The Wrong Compromise
The 41 Magnum is not a popular cartridge today. It hangs on because there are a few fans, but new firearms are comparatively rare. (Currently Davidson's only list seven models with a total of 29 guns in inventory.)
It was probably doomed from the start. Marketed as a compromise cartridge, it was hard to get excited about. Sure it was more powerful than the 357,but it still played second fiddle to the 44 Magnum. And unlike the 357, the 41 came only in heavy revolvers like the S&W N-frame and Ruger Redhawk.
The 41 does have less recoil than the 44 Magnum. But that was a weak selling point. The 44 was "the powerful handgun in the world" and Dirty Harry carried it. Choosing a 41 seemed like an admission of wimphood. (Even though most 44s are fired with 44 Special ammo at the range).
The energy/recoil compromise was a nonstarter from a marketing perspective.
There was another compromise, however, that was made to order for the 41. That was "stopping power."
There are two churches when it comes to this concept. High velocity and high kinetic energy like the 125 grain 357 magnum load. Or big bore momentum, Taylor Knockout factor, the church of 230 grain 45 ACP.
In 1965, in revolvers, these were antithetical choices.
The 357 125 grain load left the barrel at 1,450 fps and generated 583 ft-lb But its TKO value was only 9.2.
The 44 special 246 grain load clocked 755 fps with only 310 ft-lbs. But its TKO was 11.4. (The 45 ACP 230 grain rates a TKO of 12.3 @ 835 fps. Energy is 356 ft.lbs.)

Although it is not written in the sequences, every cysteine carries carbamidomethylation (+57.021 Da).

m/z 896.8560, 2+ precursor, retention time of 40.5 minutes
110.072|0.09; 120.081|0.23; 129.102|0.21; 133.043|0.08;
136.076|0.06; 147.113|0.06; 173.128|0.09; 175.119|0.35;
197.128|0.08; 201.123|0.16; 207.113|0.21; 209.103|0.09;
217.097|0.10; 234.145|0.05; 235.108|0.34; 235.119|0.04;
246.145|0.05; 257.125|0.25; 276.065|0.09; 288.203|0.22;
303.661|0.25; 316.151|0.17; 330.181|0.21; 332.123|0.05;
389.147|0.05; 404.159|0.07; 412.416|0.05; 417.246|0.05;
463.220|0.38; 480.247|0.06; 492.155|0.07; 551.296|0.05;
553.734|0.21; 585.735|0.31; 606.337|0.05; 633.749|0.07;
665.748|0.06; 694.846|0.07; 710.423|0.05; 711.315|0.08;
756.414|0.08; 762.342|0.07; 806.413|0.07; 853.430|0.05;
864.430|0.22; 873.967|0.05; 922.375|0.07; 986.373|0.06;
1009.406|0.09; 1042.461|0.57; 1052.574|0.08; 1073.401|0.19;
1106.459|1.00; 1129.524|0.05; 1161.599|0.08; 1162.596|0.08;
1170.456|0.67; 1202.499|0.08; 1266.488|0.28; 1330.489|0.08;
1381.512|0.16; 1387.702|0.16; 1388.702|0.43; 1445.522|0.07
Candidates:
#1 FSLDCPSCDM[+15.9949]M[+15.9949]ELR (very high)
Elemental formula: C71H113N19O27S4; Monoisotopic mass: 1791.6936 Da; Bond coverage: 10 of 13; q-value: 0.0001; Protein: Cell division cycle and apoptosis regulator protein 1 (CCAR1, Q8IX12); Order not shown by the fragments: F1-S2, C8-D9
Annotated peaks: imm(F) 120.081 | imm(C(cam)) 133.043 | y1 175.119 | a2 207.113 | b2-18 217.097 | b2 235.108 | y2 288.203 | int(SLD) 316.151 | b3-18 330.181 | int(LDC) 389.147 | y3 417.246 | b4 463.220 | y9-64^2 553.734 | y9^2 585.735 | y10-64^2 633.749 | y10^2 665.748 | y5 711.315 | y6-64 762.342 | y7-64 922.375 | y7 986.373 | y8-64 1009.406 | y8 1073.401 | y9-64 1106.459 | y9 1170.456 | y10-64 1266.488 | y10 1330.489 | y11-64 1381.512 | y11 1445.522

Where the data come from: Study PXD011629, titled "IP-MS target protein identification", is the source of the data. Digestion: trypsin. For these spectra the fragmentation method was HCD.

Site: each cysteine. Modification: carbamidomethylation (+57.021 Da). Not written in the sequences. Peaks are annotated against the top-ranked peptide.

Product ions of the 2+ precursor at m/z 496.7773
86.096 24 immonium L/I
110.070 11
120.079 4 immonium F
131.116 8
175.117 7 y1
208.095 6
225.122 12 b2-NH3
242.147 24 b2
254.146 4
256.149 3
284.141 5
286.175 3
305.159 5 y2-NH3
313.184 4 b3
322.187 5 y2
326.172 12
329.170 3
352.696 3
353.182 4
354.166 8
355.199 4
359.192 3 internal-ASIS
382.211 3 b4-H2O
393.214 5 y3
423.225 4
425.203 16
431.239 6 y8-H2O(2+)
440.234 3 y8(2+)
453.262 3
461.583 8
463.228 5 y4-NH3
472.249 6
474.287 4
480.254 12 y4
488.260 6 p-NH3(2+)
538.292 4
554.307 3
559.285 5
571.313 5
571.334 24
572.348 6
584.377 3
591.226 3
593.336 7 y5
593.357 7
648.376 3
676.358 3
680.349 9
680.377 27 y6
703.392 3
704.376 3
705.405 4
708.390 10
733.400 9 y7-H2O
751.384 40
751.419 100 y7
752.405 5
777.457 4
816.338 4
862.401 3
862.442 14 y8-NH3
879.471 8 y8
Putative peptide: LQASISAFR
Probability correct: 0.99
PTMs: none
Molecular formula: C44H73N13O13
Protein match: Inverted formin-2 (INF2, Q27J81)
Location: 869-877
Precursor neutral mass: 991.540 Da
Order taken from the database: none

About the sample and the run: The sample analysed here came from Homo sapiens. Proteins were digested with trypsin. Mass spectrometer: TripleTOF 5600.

The original plan for the 41 split the difference nicely. A 210 grain lead bullet at 950 fps and 434 ft. lb also generated a TKO of 11.7. Better energy than the 44 special, better TKO than the 357. And a superior sectional density of .178 compared to .140 for the .357 or .162 for the 45 ACP.
Plus, where the 357 round is maxed out at these numbers, the 41 was capable of being loaded up to much higher velociities if such was needed. A max load 41 generates 788 ft. lbs. with a 210 grain JHP at 1300 fps..
This sort of compromise-- between light fast bullets and slow, heavy ones-- later proved to be a winning ticket for the 40 S&W.
The 41 never caught on with the police market, and ammo makers soon dropped the milder load as they chased the 44 mag. It is now a moot point since the autoloader has become standard for the police market. The wheelgun is for civilians.
I shoot a handload that mimics the original specs Elmer Keith and Bill Jordan laid out. It is as easy to control in a heavy frame Redhawk as 38+P loads are in a medium frame Smith. If I could get my hands on a 4 inch model 57 i would scarf it up quick and it would become a regular working gun. (The Redhawk is for hunting given its weight